[0024] A specific embodiment of the method of measurement according to the invention consists in that only some of the detector pixels of the detector are evaluated, depending on the specimen to be examined. This allows the measurement to be accelerated, because those detector pixels whose information is less meaningful are not considered, so that an undesired slowdown of the method of measurement can be prevented. As a result, the method of measurement according to the invention becomes quicker and, at the same time, also exhibits very high precision. This also enables the fast and optimal measurement of different types of specimens.

[0025] Further, the method of measurement according to the invention allows a (preferably converging) beam having a defined polarization condition to be directed onto the specimen, in which case the light impinging on some of the detector pixels is then guided through analyzers, while the light impinging on the other detector pixels is not guided through said analyzers. This enables a combined ellipsometric and photometric measurement, wherein both measurements, again, may be effected in an angle-resolved and spectrally resolved manner in one single measuring operation. Thus, a very large number of measured values are detected very quickly, allowing highly precise conclusions as to the desired parameters of the specimen to be examined.

[0026] In the method according to the invention, the beam is focussed on the specimen, and then the beam reflected or transmitted by the specimen is measured. The size of the specimen spot to be examined may then be adjusted by said focussing or also by possible defocussing of the incident beam.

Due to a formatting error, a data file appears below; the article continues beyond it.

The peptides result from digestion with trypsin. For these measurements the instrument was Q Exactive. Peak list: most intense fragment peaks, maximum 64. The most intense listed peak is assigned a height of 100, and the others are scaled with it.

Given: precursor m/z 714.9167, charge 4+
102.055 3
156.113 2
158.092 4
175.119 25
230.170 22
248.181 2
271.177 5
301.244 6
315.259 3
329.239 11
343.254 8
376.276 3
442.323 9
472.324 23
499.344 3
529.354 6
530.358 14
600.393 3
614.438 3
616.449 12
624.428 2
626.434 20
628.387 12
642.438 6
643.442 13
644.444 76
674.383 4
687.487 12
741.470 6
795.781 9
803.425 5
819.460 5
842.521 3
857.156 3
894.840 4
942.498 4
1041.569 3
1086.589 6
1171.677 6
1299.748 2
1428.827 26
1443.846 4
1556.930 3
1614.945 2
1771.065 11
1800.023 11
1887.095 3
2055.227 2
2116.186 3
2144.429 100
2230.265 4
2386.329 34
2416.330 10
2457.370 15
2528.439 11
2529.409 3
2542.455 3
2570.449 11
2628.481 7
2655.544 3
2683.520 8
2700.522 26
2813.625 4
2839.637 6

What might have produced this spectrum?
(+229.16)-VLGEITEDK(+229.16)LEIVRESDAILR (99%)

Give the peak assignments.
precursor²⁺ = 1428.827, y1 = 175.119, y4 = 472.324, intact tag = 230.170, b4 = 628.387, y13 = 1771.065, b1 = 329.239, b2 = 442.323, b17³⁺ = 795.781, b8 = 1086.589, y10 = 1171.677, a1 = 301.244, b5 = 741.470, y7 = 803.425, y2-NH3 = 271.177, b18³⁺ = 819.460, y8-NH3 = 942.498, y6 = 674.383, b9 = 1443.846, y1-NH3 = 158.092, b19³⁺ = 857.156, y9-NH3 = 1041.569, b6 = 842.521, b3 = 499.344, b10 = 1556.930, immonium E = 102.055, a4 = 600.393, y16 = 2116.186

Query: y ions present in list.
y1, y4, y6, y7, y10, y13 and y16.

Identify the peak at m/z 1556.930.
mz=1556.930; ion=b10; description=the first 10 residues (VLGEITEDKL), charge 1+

[0027] The invention will be explained in more detail below, by way of example, with reference to the drawings, wherein:

[0028]FIG. 1 shows a schematic construction of a measurement arrangement according to the invention;

[0029]FIG. 2 shows a perspective view of the construction of the measuring arm of the measurement arrangement shown in FIG. 1;

[0030]FIG. 3 shows a lateral view of the measuring arm of FIG. 2;

[0031]FIG. 4 shows a view of the detector of the measuring arm, and

[0032]FIG. 5 shows an exploded view of a detail of the detector and micropolarization filter arrangement.

[0033]FIG. 1 schematically shows the construction of a measurement arrangement according to the invention for combined angle-resolved and spectral reflection photometry. As will be described below in connection with FIG. 5, the measurement arrangement preferably also allows an angle-resolved and spectral ellipsometry, to be carried out at the same time.

[0034] The measurement arrangement comprises an illumination arm 1 as well as a measuring arm 2. The illumination arm 1 includes a broad-band light source 3, which emits, for example, radiation in the wavelength range of from 250 to 700 nm, a collimator 4, which is arranged following the light source 3 and produces a parallel beam 5 impinging on illuminating optics 6. If desired, a polarizer 7 may be inserted between the collimator 4 and the illuminating optics 6 (as indicated by the double arrow A), so that, in this case, polarized light is incident on the illuminating optics 6.

[0035] The illuminating optics 6 produce a converging beam 8 which is used to illuminate a specimen 9 to be examined. The angle of aperture θ of the beam 8 in the plane of incidence (in this case, the drawing plane) is about 40, whereas the angle of aperture of the beam 8 in a plane perpendicular to the plane of incidence is preferably smaller (for example, 10 to 25), but, of course, it may also have the same value as the angle of aperture θ. The illumination arm 1 is tilted through about 50 (angle α) relative to the normal N of the specimen, so that the beam 8 in the plane of incidence covers an incidence angle range of from 10 to 60. As is evident from FIG. 1, both arms 1, 2 are arranged symmetrically relative to the normal N of the specimen.